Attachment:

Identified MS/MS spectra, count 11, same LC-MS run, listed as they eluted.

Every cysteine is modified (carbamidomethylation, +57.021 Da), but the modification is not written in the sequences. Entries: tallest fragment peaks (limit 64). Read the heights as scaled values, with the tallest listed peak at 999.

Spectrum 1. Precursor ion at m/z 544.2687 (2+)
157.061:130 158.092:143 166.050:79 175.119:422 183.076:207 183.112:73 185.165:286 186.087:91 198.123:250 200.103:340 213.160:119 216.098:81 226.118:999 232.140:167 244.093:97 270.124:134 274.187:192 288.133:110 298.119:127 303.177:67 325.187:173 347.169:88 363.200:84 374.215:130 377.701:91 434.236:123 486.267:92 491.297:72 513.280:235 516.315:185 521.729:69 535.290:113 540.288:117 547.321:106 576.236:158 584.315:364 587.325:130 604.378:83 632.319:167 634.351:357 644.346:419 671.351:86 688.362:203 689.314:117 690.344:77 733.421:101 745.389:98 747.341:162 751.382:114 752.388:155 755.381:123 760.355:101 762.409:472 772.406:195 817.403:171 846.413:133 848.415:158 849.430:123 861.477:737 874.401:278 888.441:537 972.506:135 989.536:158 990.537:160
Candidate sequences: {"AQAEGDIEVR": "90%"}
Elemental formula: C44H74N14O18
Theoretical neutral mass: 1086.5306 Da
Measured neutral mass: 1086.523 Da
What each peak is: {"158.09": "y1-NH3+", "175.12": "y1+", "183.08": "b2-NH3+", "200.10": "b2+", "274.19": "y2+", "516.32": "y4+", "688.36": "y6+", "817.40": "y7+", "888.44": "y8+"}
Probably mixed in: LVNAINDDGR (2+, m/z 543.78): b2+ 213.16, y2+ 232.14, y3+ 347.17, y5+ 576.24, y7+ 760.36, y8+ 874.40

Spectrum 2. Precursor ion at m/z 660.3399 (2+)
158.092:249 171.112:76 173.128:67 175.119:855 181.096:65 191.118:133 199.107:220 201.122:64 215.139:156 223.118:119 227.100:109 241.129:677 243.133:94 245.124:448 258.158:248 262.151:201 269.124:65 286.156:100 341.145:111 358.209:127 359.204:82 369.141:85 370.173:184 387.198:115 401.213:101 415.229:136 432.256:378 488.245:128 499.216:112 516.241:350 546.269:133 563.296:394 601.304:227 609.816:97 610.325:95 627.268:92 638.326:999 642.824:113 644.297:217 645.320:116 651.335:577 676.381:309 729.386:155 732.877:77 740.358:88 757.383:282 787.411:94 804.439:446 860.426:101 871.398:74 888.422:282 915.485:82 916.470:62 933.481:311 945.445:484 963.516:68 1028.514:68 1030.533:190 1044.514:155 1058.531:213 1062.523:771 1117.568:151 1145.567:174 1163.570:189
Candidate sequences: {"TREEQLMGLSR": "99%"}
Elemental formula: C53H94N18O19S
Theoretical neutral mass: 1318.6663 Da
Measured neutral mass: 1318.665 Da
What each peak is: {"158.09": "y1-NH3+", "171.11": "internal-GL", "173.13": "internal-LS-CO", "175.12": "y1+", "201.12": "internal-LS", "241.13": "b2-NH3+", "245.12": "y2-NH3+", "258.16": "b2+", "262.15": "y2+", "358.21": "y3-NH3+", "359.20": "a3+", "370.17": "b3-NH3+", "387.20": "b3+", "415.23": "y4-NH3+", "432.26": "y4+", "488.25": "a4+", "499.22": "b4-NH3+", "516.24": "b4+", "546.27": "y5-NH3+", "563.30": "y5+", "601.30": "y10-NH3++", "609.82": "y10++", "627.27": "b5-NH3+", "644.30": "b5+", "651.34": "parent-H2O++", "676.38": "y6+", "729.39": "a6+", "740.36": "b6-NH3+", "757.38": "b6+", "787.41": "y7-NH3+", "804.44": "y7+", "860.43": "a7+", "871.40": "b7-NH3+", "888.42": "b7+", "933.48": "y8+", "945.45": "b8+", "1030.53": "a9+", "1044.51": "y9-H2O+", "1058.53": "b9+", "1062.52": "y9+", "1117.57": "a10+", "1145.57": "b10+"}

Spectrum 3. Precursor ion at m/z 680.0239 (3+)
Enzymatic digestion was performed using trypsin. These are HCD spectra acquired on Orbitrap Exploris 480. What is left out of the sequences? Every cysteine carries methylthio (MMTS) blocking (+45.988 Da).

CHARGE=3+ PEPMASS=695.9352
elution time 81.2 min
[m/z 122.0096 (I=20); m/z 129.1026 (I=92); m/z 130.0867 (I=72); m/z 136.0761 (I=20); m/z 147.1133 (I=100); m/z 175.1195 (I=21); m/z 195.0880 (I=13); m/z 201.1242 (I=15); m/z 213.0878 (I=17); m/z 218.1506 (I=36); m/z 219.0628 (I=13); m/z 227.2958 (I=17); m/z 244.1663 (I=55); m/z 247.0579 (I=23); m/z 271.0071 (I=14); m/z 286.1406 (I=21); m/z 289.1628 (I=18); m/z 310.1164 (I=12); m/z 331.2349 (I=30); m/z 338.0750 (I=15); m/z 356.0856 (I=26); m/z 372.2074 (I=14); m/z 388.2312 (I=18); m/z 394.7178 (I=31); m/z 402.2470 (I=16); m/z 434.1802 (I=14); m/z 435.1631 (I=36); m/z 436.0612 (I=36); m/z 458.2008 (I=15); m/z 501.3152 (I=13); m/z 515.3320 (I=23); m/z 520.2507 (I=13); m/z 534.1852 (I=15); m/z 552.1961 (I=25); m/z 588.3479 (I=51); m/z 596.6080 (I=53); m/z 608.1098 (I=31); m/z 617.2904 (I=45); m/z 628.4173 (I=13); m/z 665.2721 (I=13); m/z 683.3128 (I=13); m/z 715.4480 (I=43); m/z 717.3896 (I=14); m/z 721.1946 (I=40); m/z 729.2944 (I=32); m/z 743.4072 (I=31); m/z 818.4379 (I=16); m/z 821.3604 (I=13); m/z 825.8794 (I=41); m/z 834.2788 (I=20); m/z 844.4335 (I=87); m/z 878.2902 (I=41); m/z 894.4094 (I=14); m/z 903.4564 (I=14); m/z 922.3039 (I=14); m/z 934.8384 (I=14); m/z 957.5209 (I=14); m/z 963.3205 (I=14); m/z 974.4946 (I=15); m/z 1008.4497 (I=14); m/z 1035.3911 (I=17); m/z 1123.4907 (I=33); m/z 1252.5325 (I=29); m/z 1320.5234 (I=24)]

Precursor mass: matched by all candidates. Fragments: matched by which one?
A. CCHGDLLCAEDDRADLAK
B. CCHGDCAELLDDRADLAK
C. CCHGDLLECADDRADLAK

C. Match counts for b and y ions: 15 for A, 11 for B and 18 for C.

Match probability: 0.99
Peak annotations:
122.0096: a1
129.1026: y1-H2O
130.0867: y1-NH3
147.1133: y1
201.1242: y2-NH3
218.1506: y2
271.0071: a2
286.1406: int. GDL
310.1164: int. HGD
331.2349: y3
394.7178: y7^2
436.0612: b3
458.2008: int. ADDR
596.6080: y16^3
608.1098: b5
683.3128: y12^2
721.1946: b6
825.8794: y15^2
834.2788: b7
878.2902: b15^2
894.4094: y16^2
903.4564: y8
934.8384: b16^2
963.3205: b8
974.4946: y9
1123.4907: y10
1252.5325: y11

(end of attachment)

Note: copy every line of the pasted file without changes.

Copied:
Identified MS/MS spectra, count 11, same LC-MS run, listed as they eluted.

Every cysteine is modified (carbamidomethylation, +57.021 Da), but the modification is not written in the sequences. Entries: tallest fragment peaks (limit 64). Read the heights as scaled values, with the tallest listed peak at 999.

Spectrum 1. Precursor ion at m/z 544.2687 (2+)
157.061:130 158.092:143 166.050:79 175.119:422 183.076:207 183.112:73 185.165:286 186.087:91 198.123:250 200.103:340 213.160:119 216.098:81 226.118:999 232.140:167 244.093:97 270.124:134 274.187:192 288.133:110 298.119:127 303.177:67 325.187:173 347.169:88 363.200:84 374.215:130 377.701:91 434.236:123 486.267:92 491.297:72 513.280:235 516.315:185 521.729:69 535.290:113 540.288:117 547.321:106 576.236:158 584.315:364 587.325:130 604.378:83 632.319:167 634.351:357 644.346:419 671.351:86 688.362:203 689.314:117 690.344:77 733.421:101 745.389:98 747.341:162 751.382:114 752.388:155 755.381:123 760.355:101 762.409:472 772.406:195 817.403:171 846.413:133 848.415:158 849.430:123 861.477:737 874.401:278 888.441:537 972.506:135 989.536:158 990.537:160
Candidate sequences: {"AQAEGDIEVR": "90%"}
Elemental formula: C44H74N14O18
Theoretical neutral mass: 1086.5306 Da
Measured neutral mass: 1086.523 Da
What each peak is: {"158.09": "y1-NH3+", "175.12": "y1+", "183.08": "b2-NH3+", "200.10": "b2+", "274.19": "y2+", "516.32": "y4+", "688.36": "y6+", "817.40": "y7+", "888.44": "y8+"}
Probably mixed in: LVNAINDDGR (2+, m/z 543.78): b2+ 213.16, y2+ 232.14, y3+ 347.17, y5+ 576.24, y7+ 760.36, y8+ 874.40

Spectrum 2. Precursor ion at m/z 660.3399 (2+)
158.092:249 171.112:76 173.128:67 175.119:855 181.096:65 191.118:133 199.107:220 201.122:64 215.139:156 223.118:119 227.100:109 241.129:677 243.133:94 245.124:448 258.158:248 262.151:201 269.124:65 286.156:100 341.145:111 358.209:127 359.204:82 369.141:85 370.173:184 387.198:115 401.213:101 415.229:136 432.256:378 488.245:128 499.216:112 516.241:350 546.269:133 563.296:394 601.304:227 609.816:97 610.325:95 627.268:92 638.326:999 642.824:113 644.297:217 645.320:116 651.335:577 676.381:309 729.386:155 732.877:77 740.358:88 757.383:282 787.411:94 804.439:446 860.426:101 871.398:74 888.422:282 915.485:82 916.470:62 933.481:311 945.445:484 963.516:68 1028.514:68 1030.533:190 1044.514:155 1058.531:213 1062.523:771 1117.568:151 1145.567:174 1163.570:189
Candidate sequences: {"TREEQLMGLSR": "99%"}
Elemental formula: C53H94N18O19S
Theoretical neutral mass: 1318.6663 Da
Measured neutral mass: 1318.665 Da
What each peak is: {"158.09": "y1-NH3+", "171.11": "internal-GL", "173.13": "internal-LS-CO", "175.12": "y1+", "201.12": "internal-LS", "241.13": "b2-NH3+", "245.12": "y2-NH3+", "258.16": "b2+", "262.15": "y2+", "358.21": "y3-NH3+", "359.20": "a3+", "370.17": "b3-NH3+", "387.20": "b3+", "415.23": "y4-NH3+", "432.26": "y4+", "488.25": "a4+", "499.22": "b4-NH3+", "516.24": "b4+", "546.27": "y5-NH3+", "563.30": "y5+", "601.30": "y10-NH3++", "609.82": "y10++", "627.27": "b5-NH3+", "644.30": "b5+", "651.34": "parent-H2O++", "676.38": "y6+", "729.39": "a6+", "740.36": "b6-NH3+", "757.38": "b6+", "787.41": "y7-NH3+", "804.44": "y7+", "860.43": "a7+", "871.40": "b7-NH3+", "888.42": "b7+", "933.48": "y8+", "945.45": "b8+", "1030.53": "a9+", "1044.51": "y9-H2O+", "1058.53": "b9+", "1062.52": "y9+", "1117.57": "a10+", "1145.57": "b10+"}

Spectrum 3. Precursor ion at m/z 680.0239 (3+)
Enzymatic digestion was performed using trypsin. These are HCD spectra acquired on Orbitrap Exploris 480. What is left out of the sequences? Every cysteine carries methylthio (MMTS) blocking (+45.988 Da).

CHARGE=3+ PEPMASS=695.9352
elution time 81.2 min
[m/z 122.0096 (I=20); m/z 129.1026 (I=92); m/z 130.0867 (I=72); m/z 136.0761 (I=20); m/z 147.1133 (I=100); m/z 175.1195 (I=21); m/z 195.0880 (I=13); m/z 201.1242 (I=15); m/z 213.0878 (I=17); m/z 218.1506 (I=36); m/z 219.0628 (I=13); m/z 227.2958 (I=17); m/z 244.1663 (I=55); m/z 247.0579 (I=23); m/z 271.0071 (I=14); m/z 286.1406 (I=21); m/z 289.1628 (I=18); m/z 310.1164 (I=12); m/z 331.2349 (I=30); m/z 338.0750 (I=15); m/z 356.0856 (I=26); m/z 372.2074 (I=14); m/z 388.2312 (I=18); m/z 394.7178 (I=31); m/z 402.2470 (I=16); m/z 434.1802 (I=14); m/z 435.1631 (I=36); m/z 436.0612 (I=36); m/z 458.2008 (I=15); m/z 501.3152 (I=13); m/z 515.3320 (I=23); m/z 520.2507 (I=13); m/z 534.1852 (I=15); m/z 552.1961 (I=25); m/z 588.3479 (I=51); m/z 596.6080 (I=53); m/z 608.1098 (I=31); m/z 617.2904 (I=45); m/z 628.4173 (I=13); m/z 665.2721 (I=13); m/z 683.3128 (I=13); m/z 715.4480 (I=43); m/z 717.3896 (I=14); m/z 721.1946 (I=40); m/z 729.2944 (I=32); m/z 743.4072 (I=31); m/z 818.4379 (I=16); m/z 821.3604 (I=13); m/z 825.8794 (I=41); m/z 834.2788 (I=20); m/z 844.4335 (I=87); m/z 878.2902 (I=41); m/z 894.4094 (I=14); m/z 903.4564 (I=14); m/z 922.3039 (I=14); m/z 934.8384 (I=14); m/z 957.5209 (I=14); m/z 963.3205 (I=14); m/z 974.4946 (I=15); m/z 1008.4497 (I=14); m/z 1035.3911 (I=17); m/z 1123.4907 (I=33); m/z 1252.5325 (I=29); m/z 1320.5234 (I=24)]

Precursor mass: matched by all candidates. Fragments: matched by which one?
A. CCHGDLLCAEDDRADLAK
B. CCHGDCAELLDDRADLAK
C. CCHGDLLECADDRADLAK

C. Match counts for b and y ions: 15 for A, 11 for B and 18 for C.

Match probability: 0.99
Peak annotations:
122.0096: a1
129.1026: y1-H2O
130.0867: y1-NH3
147.1133: y1
201.1242: y2-NH3
218.1506: y2
271.0071: a2
286.1406: int. GDL
310.1164: int. HGD
331.2349: y3
394.7178: y7^2
436.0612: b3
458.2008: int. ADDR
596.6080: y16^3
608.1098: b5
683.3128: y12^2
721.1946: b6
825.8794: y15^2
834.2788: b7
878.2902: b15^2
894.4094: y16^2
903.4564: y8
934.8384: b16^2
963.3205: b8
974.4946: y9
1123.4907: y10
1252.5325: y11